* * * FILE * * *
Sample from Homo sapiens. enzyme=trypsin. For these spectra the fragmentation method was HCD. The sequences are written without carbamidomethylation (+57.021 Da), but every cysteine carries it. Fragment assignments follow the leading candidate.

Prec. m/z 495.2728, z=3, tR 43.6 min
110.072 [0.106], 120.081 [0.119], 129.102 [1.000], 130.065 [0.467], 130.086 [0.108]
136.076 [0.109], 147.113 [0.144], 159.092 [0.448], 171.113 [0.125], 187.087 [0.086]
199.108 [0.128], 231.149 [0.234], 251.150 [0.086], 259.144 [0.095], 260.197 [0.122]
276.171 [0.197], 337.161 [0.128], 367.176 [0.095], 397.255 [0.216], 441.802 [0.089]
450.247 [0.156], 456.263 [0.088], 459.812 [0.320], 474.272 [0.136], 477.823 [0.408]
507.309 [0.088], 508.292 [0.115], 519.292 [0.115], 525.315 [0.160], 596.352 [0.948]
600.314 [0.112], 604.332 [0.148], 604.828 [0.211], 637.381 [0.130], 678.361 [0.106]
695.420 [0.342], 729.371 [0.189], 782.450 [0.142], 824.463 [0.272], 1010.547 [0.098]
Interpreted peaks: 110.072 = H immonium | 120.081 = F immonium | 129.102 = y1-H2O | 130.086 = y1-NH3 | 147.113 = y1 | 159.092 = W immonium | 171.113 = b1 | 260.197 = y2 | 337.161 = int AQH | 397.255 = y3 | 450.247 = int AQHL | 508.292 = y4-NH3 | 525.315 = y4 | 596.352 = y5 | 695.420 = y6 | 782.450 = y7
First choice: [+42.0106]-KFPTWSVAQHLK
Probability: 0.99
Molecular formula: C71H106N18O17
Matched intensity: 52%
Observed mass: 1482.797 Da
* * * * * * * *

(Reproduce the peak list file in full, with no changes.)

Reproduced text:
Sample from Homo sapiens. enzyme=trypsin. For these spectra the fragmentation method was HCD. The sequences are written without carbamidomethylation (+57.021 Da), but every cysteine carries it. Fragment assignments follow the leading candidate.

Prec. m/z 495.2728, z=3, tR 43.6 min
110.072 [0.106], 120.081 [0.119], 129.102 [1.000], 130.065 [0.467], 130.086 [0.108]
136.076 [0.109], 147.113 [0.144], 159.092 [0.448], 171.113 [0.125], 187.087 [0.086]
199.108 [0.128], 231.149 [0.234], 251.150 [0.086], 259.144 [0.095], 260.197 [0.122]
276.171 [0.197], 337.161 [0.128], 367.176 [0.095], 397.255 [0.216], 441.802 [0.089]
450.247 [0.156], 456.263 [0.088], 459.812 [0.320], 474.272 [0.136], 477.823 [0.408]
507.309 [0.088], 508.292 [0.115], 519.292 [0.115], 525.315 [0.160], 596.352 [0.948]
600.314 [0.112], 604.332 [0.148], 604.828 [0.211], 637.381 [0.130], 678.361 [0.106]
695.420 [0.342], 729.371 [0.189], 782.450 [0.142], 824.463 [0.272], 1010.547 [0.098]
Interpreted peaks: 110.072 = H immonium | 120.081 = F immonium | 129.102 = y1-H2O | 130.086 = y1-NH3 | 147.113 = y1 | 159.092 = W immonium | 171.113 = b1 | 260.197 = y2 | 337.161 = int AQH | 397.255 = y3 | 450.247 = int AQHL | 508.292 = y4-NH3 | 525.315 = y4 | 596.352 = y5 | 695.420 = y6 | 782.450 = y7
First choice: [+42.0106]-KFPTWSVAQHLK
Probability: 0.99
Molecular formula: C71H106N18O17
Matched intensity: 52%
Observed mass: 1482.797 Da